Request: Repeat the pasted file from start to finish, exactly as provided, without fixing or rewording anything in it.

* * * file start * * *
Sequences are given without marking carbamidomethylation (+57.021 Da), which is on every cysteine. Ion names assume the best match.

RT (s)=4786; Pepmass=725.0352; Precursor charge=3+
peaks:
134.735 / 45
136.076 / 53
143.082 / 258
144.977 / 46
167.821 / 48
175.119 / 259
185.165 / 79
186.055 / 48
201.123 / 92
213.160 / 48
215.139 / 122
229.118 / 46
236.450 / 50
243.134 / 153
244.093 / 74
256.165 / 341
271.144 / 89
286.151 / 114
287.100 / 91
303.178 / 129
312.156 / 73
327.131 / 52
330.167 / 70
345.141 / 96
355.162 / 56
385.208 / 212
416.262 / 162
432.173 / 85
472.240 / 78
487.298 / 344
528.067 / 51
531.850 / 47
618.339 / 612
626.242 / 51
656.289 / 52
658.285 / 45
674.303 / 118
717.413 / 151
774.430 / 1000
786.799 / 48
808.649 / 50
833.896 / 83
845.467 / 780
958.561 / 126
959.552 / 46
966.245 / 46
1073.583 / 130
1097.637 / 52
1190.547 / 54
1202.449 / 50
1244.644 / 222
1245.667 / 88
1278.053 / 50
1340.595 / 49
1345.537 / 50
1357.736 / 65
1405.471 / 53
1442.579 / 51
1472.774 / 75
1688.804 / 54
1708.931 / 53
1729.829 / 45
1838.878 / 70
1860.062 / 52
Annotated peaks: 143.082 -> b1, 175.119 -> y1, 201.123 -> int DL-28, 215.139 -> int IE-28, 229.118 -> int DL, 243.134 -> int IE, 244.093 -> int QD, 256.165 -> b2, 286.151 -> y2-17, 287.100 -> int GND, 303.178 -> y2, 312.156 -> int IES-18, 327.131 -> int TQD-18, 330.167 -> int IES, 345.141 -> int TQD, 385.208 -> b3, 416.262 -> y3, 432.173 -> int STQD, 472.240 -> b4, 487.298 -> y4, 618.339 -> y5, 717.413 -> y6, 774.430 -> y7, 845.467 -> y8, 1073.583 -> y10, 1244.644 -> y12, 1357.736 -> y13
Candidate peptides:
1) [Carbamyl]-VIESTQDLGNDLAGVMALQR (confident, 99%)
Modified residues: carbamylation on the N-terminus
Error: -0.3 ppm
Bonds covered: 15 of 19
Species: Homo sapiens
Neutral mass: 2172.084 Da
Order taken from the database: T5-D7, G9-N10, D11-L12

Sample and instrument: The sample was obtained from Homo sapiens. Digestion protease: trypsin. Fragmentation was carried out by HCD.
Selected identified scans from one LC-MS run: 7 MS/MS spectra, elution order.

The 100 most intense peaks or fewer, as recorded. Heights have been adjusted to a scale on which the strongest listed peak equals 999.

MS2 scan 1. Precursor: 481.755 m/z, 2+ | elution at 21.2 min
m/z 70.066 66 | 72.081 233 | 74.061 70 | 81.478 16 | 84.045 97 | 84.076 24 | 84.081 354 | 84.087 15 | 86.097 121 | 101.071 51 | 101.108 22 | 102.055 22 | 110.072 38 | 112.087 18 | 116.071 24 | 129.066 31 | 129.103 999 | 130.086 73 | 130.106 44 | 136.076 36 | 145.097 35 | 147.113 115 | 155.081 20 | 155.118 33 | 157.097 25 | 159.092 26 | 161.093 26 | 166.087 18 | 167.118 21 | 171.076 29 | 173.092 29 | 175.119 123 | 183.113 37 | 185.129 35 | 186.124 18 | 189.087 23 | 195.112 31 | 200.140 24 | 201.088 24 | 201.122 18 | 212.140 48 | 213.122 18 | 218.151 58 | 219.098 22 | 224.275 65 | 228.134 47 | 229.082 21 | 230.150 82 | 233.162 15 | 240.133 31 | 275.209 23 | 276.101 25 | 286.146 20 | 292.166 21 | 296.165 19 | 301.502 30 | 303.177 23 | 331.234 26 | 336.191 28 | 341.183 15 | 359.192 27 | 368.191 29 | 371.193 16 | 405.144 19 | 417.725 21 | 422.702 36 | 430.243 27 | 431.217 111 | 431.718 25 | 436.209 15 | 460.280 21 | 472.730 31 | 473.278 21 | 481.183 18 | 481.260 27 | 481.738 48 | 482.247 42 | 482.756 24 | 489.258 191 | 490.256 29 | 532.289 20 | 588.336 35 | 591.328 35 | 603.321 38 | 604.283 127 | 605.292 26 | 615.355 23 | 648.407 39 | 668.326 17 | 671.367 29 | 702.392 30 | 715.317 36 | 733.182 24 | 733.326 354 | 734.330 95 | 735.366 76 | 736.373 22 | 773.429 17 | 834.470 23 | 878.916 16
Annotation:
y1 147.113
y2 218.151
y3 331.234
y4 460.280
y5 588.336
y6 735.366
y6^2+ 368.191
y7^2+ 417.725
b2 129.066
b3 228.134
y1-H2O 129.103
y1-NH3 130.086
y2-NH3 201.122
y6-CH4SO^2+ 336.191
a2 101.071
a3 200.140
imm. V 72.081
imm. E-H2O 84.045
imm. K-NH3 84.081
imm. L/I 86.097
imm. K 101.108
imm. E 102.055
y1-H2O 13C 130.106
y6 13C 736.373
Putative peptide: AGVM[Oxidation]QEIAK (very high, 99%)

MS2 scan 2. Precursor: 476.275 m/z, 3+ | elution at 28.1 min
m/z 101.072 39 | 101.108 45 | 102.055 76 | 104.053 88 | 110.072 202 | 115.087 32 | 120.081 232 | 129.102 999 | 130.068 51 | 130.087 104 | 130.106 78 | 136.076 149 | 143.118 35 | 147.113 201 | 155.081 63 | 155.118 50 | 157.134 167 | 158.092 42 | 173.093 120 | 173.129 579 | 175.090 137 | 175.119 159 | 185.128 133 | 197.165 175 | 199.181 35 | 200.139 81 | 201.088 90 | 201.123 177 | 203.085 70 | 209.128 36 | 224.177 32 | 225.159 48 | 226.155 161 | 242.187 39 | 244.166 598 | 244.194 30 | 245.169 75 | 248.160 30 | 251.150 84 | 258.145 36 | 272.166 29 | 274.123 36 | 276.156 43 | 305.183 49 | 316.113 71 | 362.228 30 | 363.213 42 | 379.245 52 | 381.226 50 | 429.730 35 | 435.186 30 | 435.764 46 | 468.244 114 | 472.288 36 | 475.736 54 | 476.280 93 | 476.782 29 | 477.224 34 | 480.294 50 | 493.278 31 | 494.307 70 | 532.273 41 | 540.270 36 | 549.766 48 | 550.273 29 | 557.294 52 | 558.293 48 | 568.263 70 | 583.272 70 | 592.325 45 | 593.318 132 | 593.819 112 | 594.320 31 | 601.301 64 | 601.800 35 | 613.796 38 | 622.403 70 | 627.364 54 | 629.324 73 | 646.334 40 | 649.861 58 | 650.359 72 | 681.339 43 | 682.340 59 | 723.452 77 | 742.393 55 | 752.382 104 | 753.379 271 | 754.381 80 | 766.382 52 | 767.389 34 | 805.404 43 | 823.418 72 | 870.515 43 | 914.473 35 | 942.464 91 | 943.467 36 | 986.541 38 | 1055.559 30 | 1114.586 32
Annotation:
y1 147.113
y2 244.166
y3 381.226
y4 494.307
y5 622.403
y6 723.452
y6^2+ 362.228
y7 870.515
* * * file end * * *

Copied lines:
Sequences are given without marking carbamidomethylation (+57.021 Da), which is on every cysteine. Ion names assume the best match.

RT (s)=4786; Pepmass=725.0352; Precursor charge=3+
peaks:
134.735 / 45
136.076 / 53
143.082 / 258
144.977 / 46
167.821 / 48
175.119 / 259
185.165 / 79
186.055 / 48
201.123 / 92
213.160 / 48
215.139 / 122
229.118 / 46
236.450 / 50
243.134 / 153
244.093 / 74
256.165 / 341
271.144 / 89
286.151 / 114
287.100 / 91
303.178 / 129
312.156 / 73
327.131 / 52
330.167 / 70
345.141 / 96
355.162 / 56
385.208 / 212
416.262 / 162
432.173 / 85
472.240 / 78
487.298 / 344
528.067 / 51
531.850 / 47
618.339 / 612
626.242 / 51
656.289 / 52
658.285 / 45
674.303 / 118
717.413 / 151
774.430 / 1000
786.799 / 48
808.649 / 50
833.896 / 83
845.467 / 780
958.561 / 126
959.552 / 46
966.245 / 46
1073.583 / 130
1097.637 / 52
1190.547 / 54
1202.449 / 50
1244.644 / 222
1245.667 / 88
1278.053 / 50
1340.595 / 49
1345.537 / 50
1357.736 / 65
1405.471 / 53
1442.579 / 51
1472.774 / 75
1688.804 / 54
1708.931 / 53
1729.829 / 45
1838.878 / 70
1860.062 / 52
Annotated peaks: 143.082 -> b1, 175.119 -> y1, 201.123 -> int DL-28, 215.139 -> int IE-28, 229.118 -> int DL, 243.134 -> int IE, 244.093 -> int QD, 256.165 -> b2, 286.151 -> y2-17, 287.100 -> int GND, 303.178 -> y2, 312.156 -> int IES-18, 327.131 -> int TQD-18, 330.167 -> int IES, 345.141 -> int TQD, 385.208 -> b3, 416.262 -> y3, 432.173 -> int STQD, 472.240 -> b4, 487.298 -> y4, 618.339 -> y5, 717.413 -> y6, 774.430 -> y7, 845.467 -> y8, 1073.583 -> y10, 1244.644 -> y12, 1357.736 -> y13
Candidate peptides:
1) [Carbamyl]-VIESTQDLGNDLAGVMALQR (confident, 99%)
Modified residues: carbamylation on the N-terminus
Error: -0.3 ppm
Bonds covered: 15 of 19
Species: Homo sapiens
Neutral mass: 2172.084 Da
Order taken from the database: T5-D7, G9-N10, D11-L12

Sample and instrument: The sample was obtained from Homo sapiens. Digestion protease: trypsin. Fragmentation was carried out by HCD.
Selected identified scans from one LC-MS run: 7 MS/MS spectra, elution order.

The 100 most intense peaks or fewer, as recorded. Heights have been adjusted to a scale on which the strongest listed peak equals 999.

MS2 scan 1. Precursor: 481.755 m/z, 2+ | elution at 21.2 min
m/z 70.066 66 | 72.081 233 | 74.061 70 | 81.478 16 | 84.045 97 | 84.076 24 | 84.081 354 | 84.087 15 | 86.097 121 | 101.071 51 | 101.108 22 | 102.055 22 | 110.072 38 | 112.087 18 | 116.071 24 | 129.066 31 | 129.103 999 | 130.086 73 | 130.106 44 | 136.076 36 | 145.097 35 | 147.113 115 | 155.081 20 | 155.118 33 | 157.097 25 | 159.092 26 | 161.093 26 | 166.087 18 | 167.118 21 | 171.076 29 | 173.092 29 | 175.119 123 | 183.113 37 | 185.129 35 | 186.124 18 | 189.087 23 | 195.112 31 | 200.140 24 | 201.088 24 | 201.122 18 | 212.140 48 | 213.122 18 | 218.151 58 | 219.098 22 | 224.275 65 | 228.134 47 | 229.082 21 | 230.150 82 | 233.162 15 | 240.133 31 | 275.209 23 | 276.101 25 | 286.146 20 | 292.166 21 | 296.165 19 | 301.502 30 | 303.177 23 | 331.234 26 | 336.191 28 | 341.183 15 | 359.192 27 | 368.191 29 | 371.193 16 | 405.144 19 | 417.725 21 | 422.702 36 | 430.243 27 | 431.217 111 | 431.718 25 | 436.209 15 | 460.280 21 | 472.730 31 | 473.278 21 | 481.183 18 | 481.260 27 | 481.738 48 | 482.247 42 | 482.756 24 | 489.258 191 | 490.256 29 | 532.289 20 | 588.336 35 | 591.328 35 | 603.321 38 | 604.283 127 | 605.292 26 | 615.355 23 | 648.407 39 | 668.326 17 | 671.367 29 | 702.392 30 | 715.317 36 | 733.182 24 | 733.326 354 | 734.330 95 | 735.366 76 | 736.373 22 | 773.429 17 | 834.470 23 | 878.916 16
Annotation:
y1 147.113
y2 218.151
y3 331.234
y4 460.280
y5 588.336
y6 735.366
y6^2+ 368.191
y7^2+ 417.725
b2 129.066
b3 228.134
y1-H2O 129.103
y1-NH3 130.086
y2-NH3 201.122
y6-CH4SO^2+ 336.191
a2 101.071
a3 200.140
imm. V 72.081
imm. E-H2O 84.045
imm. K-NH3 84.081
imm. L/I 86.097
imm. K 101.108
imm. E 102.055
y1-H2O 13C 130.106
y6 13C 736.373
Putative peptide: AGVM[Oxidation]QEIAK (very high, 99%)

MS2 scan 2. Precursor: 476.275 m/z, 3+ | elution at 28.1 min
m/z 101.072 39 | 101.108 45 | 102.055 76 | 104.053 88 | 110.072 202 | 115.087 32 | 120.081 232 | 129.102 999 | 130.068 51 | 130.087 104 | 130.106 78 | 136.076 149 | 143.118 35 | 147.113 201 | 155.081 63 | 155.118 50 | 157.134 167 | 158.092 42 | 173.093 120 | 173.129 579 | 175.090 137 | 175.119 159 | 185.128 133 | 197.165 175 | 199.181 35 | 200.139 81 | 201.088 90 | 201.123 177 | 203.085 70 | 209.128 36 | 224.177 32 | 225.159 48 | 226.155 161 | 242.187 39 | 244.166 598 | 244.194 30 | 245.169 75 | 248.160 30 | 251.150 84 | 258.145 36 | 272.166 29 | 274.123 36 | 276.156 43 | 305.183 49 | 316.113 71 | 362.228 30 | 363.213 42 | 379.245 52 | 381.226 50 | 429.730 35 | 435.186 30 | 435.764 46 | 468.244 114 | 472.288 36 | 475.736 54 | 476.280 93 | 476.782 29 | 477.224 34 | 480.294 50 | 493.278 31 | 494.307 70 | 532.273 41 | 540.270 36 | 549.766 48 | 550.273 29 | 557.294 52 | 558.293 48 | 568.263 70 | 583.272 70 | 592.325 45 | 593.318 132 | 593.819 112 | 594.320 31 | 601.301 64 | 601.800 35 | 613.796 38 | 622.403 70 | 627.364 54 | 629.324 73 | 646.334 40 | 649.861 58 | 650.359 72 | 681.339 43 | 682.340 59 | 723.452 77 | 742.393 55 | 752.382 104 | 753.379 271 | 754.381 80 | 766.382 52 | 767.389 34 | 805.404 43 | 823.418 72 | 870.515 43 | 914.473 35 | 942.464 91 | 943.467 36 | 986.541 38 | 1055.559 30 | 1114.586 32
Annotation:
y1 147.113
y2 244.166
y3 381.226
y4 494.307
y5 622.403
y6 723.452
y6^2+ 362.228
y7 870.515